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No. 13: FINALE ACT I
"When darkly looms the day"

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As it commences, the Peers appear at the back, advancing unseen and on tiptoe. Lord Mountararat and Lord Tolloller lead Phyllis between them, who listens in horror to what she hears.

Strephon. (to Iolanthe)
When darkly looms the day,
And all is dull and grey,
To chase the gloom away,
On thee I'll call!

Phyllis. (speaking aside to Lord Mountararat)
What was that?

Lord Mountararat. (aside to Phyllis)
I think I heard him say,
That on a rainy day,
To while the time away,
On her he'd call!

Peers.
We think we heard him say,
That on a rainy day,
To while the time away,
On her he'd call!
Phyllis (Winifred Lawson) overhears Iolanthe (Eileen Davies) and Strephon (Gregory Stroud) 1926
Click on picture to enlarge

Phyllis much agitated at her lover's supposed faithlessness.

Iolanthe. (to Strephon)
When tempests wreck thy bark,
And all is drear and dark,
If thou shouldst need an Ark,
I'll give thee one!

Phyllis. (speaking aside to Lord Tolloller)
What was that?

Lord Tolloller. (aside to Phyllis)
I heard the minx remark,
She'd meet him after dark,
Inside St. James's Park,
And give him one!

Peers.
We heard the minx remark,
She'd meet him after dark,
Inside St. James's Park,
And give him one!

Phyllis. Iolanthe. Lord Tol. Lord Mount. Strephon.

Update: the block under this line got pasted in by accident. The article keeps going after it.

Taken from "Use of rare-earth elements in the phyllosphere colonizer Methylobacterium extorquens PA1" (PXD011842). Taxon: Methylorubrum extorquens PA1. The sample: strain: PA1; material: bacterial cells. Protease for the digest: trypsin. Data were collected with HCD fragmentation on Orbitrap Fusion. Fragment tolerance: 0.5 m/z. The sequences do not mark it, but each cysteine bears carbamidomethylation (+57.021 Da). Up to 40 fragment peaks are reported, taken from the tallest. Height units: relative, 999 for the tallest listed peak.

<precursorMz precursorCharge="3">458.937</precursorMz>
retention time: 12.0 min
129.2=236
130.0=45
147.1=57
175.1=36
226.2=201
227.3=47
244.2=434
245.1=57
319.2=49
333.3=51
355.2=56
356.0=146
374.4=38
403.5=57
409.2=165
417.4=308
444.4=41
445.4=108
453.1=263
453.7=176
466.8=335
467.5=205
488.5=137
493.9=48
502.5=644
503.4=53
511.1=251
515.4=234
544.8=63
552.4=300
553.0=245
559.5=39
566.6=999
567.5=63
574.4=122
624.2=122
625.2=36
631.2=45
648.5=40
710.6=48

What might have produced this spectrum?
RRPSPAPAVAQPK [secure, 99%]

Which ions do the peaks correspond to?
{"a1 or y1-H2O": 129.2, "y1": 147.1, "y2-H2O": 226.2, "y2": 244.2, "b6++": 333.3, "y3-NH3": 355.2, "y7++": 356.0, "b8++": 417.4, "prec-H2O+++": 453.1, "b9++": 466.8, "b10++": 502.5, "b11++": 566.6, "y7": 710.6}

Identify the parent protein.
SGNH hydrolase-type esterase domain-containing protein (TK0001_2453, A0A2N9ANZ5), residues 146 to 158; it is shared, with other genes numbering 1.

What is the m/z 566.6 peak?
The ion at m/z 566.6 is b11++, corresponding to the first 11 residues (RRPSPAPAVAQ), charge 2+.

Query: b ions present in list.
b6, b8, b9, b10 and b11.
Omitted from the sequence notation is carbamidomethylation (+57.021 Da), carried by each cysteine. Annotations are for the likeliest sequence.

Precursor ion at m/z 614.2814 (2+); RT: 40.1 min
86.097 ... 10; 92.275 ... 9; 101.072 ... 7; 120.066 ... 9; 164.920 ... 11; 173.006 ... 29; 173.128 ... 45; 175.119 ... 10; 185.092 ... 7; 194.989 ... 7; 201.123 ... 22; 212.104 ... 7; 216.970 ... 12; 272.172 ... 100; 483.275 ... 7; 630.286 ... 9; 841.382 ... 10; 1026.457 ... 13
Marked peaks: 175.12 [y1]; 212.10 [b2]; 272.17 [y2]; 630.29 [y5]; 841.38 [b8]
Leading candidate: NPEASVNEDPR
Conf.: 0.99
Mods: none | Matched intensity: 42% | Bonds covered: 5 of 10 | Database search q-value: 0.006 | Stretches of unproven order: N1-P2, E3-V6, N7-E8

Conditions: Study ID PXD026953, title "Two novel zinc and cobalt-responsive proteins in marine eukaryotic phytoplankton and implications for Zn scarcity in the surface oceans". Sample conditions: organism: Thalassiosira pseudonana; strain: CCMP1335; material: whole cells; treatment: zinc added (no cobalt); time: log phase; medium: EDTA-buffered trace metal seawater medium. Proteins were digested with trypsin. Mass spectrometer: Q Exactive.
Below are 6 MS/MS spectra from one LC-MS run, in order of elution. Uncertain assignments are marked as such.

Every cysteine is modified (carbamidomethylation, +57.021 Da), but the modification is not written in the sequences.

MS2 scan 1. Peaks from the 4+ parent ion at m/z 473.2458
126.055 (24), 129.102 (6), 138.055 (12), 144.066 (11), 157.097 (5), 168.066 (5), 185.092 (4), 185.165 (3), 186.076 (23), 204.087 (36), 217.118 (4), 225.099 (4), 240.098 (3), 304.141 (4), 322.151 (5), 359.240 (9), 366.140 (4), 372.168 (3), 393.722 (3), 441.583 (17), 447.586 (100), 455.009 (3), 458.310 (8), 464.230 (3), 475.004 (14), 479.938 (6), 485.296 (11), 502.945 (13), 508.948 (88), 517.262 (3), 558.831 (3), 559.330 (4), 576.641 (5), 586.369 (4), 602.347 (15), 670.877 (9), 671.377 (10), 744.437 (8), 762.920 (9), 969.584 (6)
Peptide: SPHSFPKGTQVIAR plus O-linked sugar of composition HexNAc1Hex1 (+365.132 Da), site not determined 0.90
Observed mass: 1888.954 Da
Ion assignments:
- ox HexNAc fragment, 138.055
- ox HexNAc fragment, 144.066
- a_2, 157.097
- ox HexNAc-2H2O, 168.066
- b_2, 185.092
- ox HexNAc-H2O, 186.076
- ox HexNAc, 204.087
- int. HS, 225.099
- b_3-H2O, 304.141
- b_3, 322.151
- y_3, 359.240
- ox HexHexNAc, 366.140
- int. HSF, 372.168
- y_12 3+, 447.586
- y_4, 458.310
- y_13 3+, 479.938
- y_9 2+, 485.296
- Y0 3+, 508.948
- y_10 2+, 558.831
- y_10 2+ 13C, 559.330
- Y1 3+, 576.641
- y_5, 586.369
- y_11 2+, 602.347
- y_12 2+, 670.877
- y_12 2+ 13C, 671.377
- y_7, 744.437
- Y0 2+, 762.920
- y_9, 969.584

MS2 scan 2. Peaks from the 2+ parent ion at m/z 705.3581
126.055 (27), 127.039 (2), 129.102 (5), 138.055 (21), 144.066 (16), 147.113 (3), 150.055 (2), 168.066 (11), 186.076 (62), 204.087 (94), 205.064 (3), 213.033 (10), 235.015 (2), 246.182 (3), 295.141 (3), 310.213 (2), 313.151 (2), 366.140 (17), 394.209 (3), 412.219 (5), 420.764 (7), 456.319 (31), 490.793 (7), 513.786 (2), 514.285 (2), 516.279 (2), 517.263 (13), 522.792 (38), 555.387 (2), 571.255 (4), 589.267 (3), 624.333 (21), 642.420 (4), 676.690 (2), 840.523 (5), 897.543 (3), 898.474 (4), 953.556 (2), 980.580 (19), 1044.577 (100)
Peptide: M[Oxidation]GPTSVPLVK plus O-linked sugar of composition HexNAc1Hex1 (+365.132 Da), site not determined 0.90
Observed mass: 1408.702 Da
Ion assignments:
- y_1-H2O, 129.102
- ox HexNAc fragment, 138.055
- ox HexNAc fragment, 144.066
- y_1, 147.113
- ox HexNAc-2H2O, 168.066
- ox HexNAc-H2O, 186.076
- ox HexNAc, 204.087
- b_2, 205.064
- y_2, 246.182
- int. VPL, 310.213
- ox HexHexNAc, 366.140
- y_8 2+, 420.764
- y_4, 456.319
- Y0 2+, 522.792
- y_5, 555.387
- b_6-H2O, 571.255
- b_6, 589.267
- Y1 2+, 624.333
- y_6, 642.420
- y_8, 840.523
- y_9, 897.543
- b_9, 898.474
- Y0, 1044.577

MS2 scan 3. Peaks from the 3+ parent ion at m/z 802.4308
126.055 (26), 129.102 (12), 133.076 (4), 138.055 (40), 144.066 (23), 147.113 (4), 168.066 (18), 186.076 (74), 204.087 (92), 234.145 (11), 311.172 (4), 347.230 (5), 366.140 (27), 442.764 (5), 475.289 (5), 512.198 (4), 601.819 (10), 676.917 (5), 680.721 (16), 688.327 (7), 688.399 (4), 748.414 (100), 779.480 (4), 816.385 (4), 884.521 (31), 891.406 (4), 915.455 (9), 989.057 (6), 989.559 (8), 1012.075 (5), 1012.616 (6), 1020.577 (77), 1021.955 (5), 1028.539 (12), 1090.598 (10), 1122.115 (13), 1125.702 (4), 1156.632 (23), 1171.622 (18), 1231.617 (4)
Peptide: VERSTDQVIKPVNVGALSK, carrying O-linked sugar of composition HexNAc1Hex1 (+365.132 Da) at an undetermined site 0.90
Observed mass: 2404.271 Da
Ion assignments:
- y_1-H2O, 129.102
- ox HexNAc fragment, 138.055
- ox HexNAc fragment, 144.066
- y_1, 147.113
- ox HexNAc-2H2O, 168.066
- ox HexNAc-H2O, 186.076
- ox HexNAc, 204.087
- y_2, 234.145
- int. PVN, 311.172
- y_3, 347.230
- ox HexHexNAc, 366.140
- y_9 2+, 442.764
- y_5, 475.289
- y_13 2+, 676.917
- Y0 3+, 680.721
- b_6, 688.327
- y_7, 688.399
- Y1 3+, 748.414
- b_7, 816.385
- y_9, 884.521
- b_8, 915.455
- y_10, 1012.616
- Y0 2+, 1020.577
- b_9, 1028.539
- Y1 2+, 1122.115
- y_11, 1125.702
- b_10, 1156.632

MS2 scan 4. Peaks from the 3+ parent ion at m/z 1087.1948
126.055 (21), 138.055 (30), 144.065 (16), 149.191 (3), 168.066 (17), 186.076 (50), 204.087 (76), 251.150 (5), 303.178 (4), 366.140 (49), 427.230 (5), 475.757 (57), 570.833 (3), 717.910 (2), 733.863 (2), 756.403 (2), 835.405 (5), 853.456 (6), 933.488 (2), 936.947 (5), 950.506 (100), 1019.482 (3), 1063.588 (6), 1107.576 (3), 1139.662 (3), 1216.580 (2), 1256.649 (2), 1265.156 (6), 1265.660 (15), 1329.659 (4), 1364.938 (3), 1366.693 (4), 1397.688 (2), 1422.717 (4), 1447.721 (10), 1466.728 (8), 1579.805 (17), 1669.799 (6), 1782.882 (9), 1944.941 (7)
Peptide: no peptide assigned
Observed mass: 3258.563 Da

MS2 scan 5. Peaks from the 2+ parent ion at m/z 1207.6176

The prospect's very
bad,
The prospect's not so
bad,
The prospect's not so
bad,
  The prospect's not so
bad,
My heart so sore and sad Thy heart so sore and sad My heart so sore and sad   My heart so sore and sad
Will never more be glad May very soon be glad May very soon be glad   May very soon be glad
As summer's sun. As summer's sun. As summer's sun.   As summer's sun.
For when the sky is dark For when the sky is dark For when the sky is dark   For when the sky is dark
And tempests wreck his bark, And tempests wreck thy bark, And tempests wreck his bark,   And tempests wreck my bark,
If he should need an
Ark,
If thou shouldst need an
Ark,
If he should need an
Ark,
  If I should need an
Ark,
She'll give him one, I'll give thee one, She'll give him one,   She'll give me one,
Give him one, Ah, give thee one, Ah, give him one, Ah, give him one,  
Ah, one! Ah, give thee one! Ah, give him one! Give him one! Ah, one!

Phyllis. (revealing herself) Ah!

Iolanthe and Strephon much confused.

Phyllis.
Oh, shameless one, tremble!
Nay, do not endeavour
Thy fault to dissemble,
We part — and for ever!
I worshipped him blindly,
He worships another —
Strephon.
Attend to me kindly,
This lady's my mother!
Lord Tolloller.
This lady's his what?
Strephon.
This lady's my mother!
Tenors.
This lady's his what?
Basses.
He says she's his mother!

They point derisively to Iolanthe, laughing heartily at her. She goes for protection to Strephon.
Enter Lord Chancellor. Iolanthe veils herself.

John Reed as The Lord Chancellor